Aims: The loss of the inhibitory receptor CD31 on peripheral T lymphocytes is associated with the incidence of atherosclerotic complications such as abdominal aortic aneurysms (AAA) in patients and plaque thrombosis in mice. However, we have recently discovered that a small fragment of extracellular CD31 remains expressed on the surface of the apparently 'CD31-negative' T-cells and that it is possible to restore the CD31-mediated T-cell inhibition in vivo by using a synthetic CD31-derived peptide. Here, we wanted to evaluate the therapeutic potential of the peptide in an experimental model of accelerated atherosclerosis and AAA formation. Methods and results: The effect of the murine CD31-derived peptide (aa 551574, 1.5 mg/kg/day, sc) was evaluated on the extent of atherosclerotic plaques and the incidence of AAA in 28-week-old apolipoprotein E knockout mice (male, n <8/group) submitted to chronic angiotensin II infusion. The therapeutic mechanisms of the peptide were assessed by evaluating its effect on immune cell functions in vivo and in vitro. The prevalence of angiotensin II-induced AAA correlated with the loss of extracellular CD31 on T-cells. CD31 peptide treatment reduced both aneurysm formation and plaque size (P <0.05 vs. control). Protection was associated with reduced perivascular leucocyte infiltration and T-cell activation in vivo. Functional in vitro studies showed that the peptide is able to suppress both T-cell and macrophage activation. Conclusion: CD31 peptides could represent a new class of drugs intended to prevent the inflammatory cell processes, such as those underlying progression of atherosclerosis and development of AAA. Published on behalf of the European Society of Cardiology. All rights reserved.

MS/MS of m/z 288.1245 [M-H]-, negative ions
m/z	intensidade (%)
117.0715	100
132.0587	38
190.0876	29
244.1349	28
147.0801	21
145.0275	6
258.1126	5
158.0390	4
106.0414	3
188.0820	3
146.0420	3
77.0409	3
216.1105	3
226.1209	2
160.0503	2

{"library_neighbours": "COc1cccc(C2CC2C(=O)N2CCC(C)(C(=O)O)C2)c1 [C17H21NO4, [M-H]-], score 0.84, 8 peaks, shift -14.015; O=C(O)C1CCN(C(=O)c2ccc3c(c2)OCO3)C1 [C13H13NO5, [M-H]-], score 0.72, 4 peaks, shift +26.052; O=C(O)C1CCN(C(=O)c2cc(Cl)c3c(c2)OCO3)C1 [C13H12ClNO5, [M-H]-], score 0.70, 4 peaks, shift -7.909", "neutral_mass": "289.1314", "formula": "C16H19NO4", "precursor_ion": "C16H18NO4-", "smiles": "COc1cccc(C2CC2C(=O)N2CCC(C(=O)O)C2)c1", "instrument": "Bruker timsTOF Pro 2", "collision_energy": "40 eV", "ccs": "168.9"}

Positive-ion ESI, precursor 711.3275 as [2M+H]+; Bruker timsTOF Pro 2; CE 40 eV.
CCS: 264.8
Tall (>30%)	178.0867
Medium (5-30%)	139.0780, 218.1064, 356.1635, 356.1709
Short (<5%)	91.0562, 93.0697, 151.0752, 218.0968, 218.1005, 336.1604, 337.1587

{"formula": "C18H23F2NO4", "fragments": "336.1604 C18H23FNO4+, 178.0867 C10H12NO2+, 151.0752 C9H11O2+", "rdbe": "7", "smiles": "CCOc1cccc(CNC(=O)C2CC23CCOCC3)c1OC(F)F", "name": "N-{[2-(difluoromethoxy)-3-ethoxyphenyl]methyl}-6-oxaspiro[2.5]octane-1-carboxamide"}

- Angiotensin II
ASJC Scopus subject areas
- Cardiology and Cardiovascular Medicine
- Physiology (medical)